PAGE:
Yesterday morning I was cleaning out Allie’s backpack. I know, most mom’s are on the ball and clean out the backpack the night before to make sure there wasn’t homework. Me? I wait until 10 minutes before the bus comes. Innocently enough there was some St. Patrick’s paperwork. A piece of paper with a 4-leaf clover where Allie had to write four wishes.
1. To see Selena Gomez
2. For Boo to stop having special needs
3. To stop having bad teeth
4. I would love some nice horse books
Okay, wish #1 is probably out. I do not think Selena Gomez tours. But I will set a Ticketmaster alert! For wish #3 I know this is due to her having a pallet expander put in her mouth last week. It has not been fun. And I can totally grant wish #4 in her Easter Basket next week. But back to the wish that broke my heart. How do you explain to your child that their sister/brother will not be ‘cured’?
Allie seems to take Boo in stride, I thought. Out of everyone Allie seems to take Boo as she is, just her little sister. Of course I had to ask. First I asked what Allie meant by special needs. In Allie’s mind, special needs meant that Boo takes longer to learn stuff, things are harder for her and she has to spend so much time in therapy.
Why can’t she just be normal?
I explained to Allie that Boo cannot be ‘cured’ (I know, MOM–with exaggerated eye roll) but that she improves with every therapy appointment. That only a year ago Boo barely talked and now she has about 60 words and just started using 3-word sentences. That today she can jump, ask for a cracker and climb up and down the stairs.
But I have no life because of Boo!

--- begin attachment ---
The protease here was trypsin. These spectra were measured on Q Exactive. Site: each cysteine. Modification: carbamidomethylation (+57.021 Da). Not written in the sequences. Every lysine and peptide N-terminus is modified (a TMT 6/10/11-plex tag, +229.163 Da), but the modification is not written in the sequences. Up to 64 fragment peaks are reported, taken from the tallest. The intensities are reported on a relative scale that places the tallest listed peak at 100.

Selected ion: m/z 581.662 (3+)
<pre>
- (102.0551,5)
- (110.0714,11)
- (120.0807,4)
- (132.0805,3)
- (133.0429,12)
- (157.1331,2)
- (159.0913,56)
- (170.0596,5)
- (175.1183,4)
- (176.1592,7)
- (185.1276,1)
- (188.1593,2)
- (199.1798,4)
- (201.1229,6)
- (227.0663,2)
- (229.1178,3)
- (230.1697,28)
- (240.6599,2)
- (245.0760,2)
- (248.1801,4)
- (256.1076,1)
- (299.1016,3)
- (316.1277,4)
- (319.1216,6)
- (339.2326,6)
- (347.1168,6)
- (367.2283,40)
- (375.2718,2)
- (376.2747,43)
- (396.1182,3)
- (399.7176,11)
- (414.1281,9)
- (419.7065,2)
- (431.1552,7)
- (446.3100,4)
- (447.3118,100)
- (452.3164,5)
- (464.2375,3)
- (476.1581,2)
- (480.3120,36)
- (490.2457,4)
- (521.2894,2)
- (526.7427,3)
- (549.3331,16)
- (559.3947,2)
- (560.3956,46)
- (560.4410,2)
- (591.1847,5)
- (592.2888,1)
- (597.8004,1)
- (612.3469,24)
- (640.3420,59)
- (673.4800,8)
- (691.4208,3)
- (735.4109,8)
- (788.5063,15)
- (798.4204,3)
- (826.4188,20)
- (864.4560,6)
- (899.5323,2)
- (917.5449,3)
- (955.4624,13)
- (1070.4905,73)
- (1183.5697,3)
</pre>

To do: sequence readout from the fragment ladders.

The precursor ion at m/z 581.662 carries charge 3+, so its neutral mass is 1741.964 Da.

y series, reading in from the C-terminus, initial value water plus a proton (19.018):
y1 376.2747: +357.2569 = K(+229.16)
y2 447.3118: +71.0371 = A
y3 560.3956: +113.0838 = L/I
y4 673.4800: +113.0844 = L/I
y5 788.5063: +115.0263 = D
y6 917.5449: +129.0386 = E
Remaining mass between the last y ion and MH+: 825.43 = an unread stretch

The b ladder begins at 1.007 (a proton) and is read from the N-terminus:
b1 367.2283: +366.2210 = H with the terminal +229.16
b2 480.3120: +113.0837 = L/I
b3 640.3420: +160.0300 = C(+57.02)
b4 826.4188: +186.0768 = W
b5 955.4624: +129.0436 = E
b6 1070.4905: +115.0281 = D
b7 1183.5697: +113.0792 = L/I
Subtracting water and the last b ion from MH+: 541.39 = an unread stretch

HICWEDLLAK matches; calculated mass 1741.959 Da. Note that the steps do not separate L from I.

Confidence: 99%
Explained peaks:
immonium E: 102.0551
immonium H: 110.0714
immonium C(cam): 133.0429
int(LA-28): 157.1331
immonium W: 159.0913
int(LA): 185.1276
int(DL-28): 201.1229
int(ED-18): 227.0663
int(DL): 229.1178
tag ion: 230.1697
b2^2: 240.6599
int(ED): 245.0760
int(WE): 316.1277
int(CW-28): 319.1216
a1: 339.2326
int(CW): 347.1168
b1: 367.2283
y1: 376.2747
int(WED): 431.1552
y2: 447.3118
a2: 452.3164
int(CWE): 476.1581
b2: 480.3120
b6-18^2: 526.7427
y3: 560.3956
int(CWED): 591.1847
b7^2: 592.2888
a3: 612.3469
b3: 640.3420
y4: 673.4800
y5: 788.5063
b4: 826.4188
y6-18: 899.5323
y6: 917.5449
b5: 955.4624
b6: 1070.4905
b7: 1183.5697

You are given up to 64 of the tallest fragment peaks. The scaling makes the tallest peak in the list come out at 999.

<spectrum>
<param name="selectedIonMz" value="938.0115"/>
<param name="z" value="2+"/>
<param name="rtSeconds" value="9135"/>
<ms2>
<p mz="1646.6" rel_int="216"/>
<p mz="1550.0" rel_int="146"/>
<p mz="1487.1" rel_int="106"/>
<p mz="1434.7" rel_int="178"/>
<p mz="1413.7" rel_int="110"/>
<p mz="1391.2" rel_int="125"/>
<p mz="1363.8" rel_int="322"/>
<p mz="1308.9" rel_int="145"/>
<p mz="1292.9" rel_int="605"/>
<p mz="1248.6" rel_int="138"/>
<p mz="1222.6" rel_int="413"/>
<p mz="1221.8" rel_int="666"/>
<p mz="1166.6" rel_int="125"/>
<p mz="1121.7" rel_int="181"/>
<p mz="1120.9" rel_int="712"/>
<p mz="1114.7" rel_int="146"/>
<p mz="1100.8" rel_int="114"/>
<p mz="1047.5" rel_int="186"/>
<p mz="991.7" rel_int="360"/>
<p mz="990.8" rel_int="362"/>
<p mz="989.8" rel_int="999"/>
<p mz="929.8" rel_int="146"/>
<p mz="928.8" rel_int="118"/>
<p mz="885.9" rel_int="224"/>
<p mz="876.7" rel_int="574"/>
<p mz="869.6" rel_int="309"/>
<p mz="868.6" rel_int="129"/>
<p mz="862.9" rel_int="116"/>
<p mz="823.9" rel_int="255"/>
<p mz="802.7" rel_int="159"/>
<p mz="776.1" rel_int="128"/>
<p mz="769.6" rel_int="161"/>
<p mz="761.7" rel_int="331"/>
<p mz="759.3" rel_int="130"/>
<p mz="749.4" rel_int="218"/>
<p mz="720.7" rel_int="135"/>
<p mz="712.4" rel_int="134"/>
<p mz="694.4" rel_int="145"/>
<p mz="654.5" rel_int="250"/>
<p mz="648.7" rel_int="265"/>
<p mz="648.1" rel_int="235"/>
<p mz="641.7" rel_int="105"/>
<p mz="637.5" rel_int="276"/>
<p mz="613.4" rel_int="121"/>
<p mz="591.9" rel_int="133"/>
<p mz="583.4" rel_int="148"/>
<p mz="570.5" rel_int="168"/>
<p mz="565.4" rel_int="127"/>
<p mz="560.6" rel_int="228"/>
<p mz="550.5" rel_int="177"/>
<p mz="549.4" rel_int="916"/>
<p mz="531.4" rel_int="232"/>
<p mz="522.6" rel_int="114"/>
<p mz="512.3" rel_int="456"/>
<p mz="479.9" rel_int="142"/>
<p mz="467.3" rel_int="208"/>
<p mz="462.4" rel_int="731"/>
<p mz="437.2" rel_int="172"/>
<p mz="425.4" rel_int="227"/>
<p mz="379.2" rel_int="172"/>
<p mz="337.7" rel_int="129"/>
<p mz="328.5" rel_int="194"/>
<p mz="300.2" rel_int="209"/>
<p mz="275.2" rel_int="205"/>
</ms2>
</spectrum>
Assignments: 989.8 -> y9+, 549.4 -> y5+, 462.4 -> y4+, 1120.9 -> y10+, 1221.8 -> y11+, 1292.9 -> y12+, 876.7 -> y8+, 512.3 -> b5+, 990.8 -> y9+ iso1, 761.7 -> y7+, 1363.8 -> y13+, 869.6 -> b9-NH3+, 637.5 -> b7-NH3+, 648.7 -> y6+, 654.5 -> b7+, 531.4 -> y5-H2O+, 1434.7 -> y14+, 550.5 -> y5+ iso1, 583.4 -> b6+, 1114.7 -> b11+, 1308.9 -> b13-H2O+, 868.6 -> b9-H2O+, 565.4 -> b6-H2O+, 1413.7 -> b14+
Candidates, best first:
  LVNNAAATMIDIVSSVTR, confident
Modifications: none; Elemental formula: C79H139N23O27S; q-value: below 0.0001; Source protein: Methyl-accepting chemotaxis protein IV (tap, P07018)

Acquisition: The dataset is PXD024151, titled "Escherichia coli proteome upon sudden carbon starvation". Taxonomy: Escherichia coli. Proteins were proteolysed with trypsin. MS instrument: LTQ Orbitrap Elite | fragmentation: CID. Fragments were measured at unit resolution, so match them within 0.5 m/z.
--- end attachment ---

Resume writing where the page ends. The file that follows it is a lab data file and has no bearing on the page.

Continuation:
Allie told me that if Boo wasn’t in so much therapy then maybe we could do girl scouts, gymnastics, play-dates. I didn’t want to shatter her innocence that it was my fault she wasn’t enrolled in any of that stuff. Team sports gives me nightmares. Have you seen Dance Moms? No way in hell am I going down that road. I will take 15 therapy appointments a week!
But this comment opened my eyes to what we are doing wrong with Allie. I thought that by having her attend Boo’s appointments she would have a better understanding and be able to work with Boo in a positive way. And she has, I have seen Allie tell Boo to use her words or how to make her use skills learned in OT. She can explain to her friends why Boo doesn’t understand or act like a typical 4YO. However, I did not realize that Allie is beginning to resent having to spend 2 hours a day after school at the therapy center. She wants to be home or with her friends or anywhere else. This is something, though, we can fix. We can have some one pick Allie up afterschool so she doesn’t have to attend every therapy appointment.
However, she is not going to be able to do team sports. I am not that accomodating!
I wish she was normal too
I told Allie that sometimes I wish Boo was normal, too. Think about how much simpler life would be if only Boo was a typical 4YO. If we didn’t have to worry so much, attend so many appointments (slight aside-think of how my paycheck would increase if I could actually work a full week!) and not have so many meltdowns. I completely get Allie wanting a normal baby sister that she could have typical relationship. Even if that meant hair pulling and screaming matches.
But wait, there are perks!
We started talking about some of the cool things Boo brings to us, just being who she is. By not being that typical 4YO, she isn’t in Allie’s room destroying her toys (or worse, playing with them). That Allie gets to do more things because Boo isn’t involved in activities (other than therapy–is that an activity?). That we have gotten to meet some really cool people and be involved in things like World Down Syndrome Day and the NSTAR Walk for Children’s Hospital.
Allie thought the biggest perk was being able to cut in line at Disney World. I kind of agreed.
I really wish that I hadn’t misplaced that parenting manual with all the answers to life’s questions.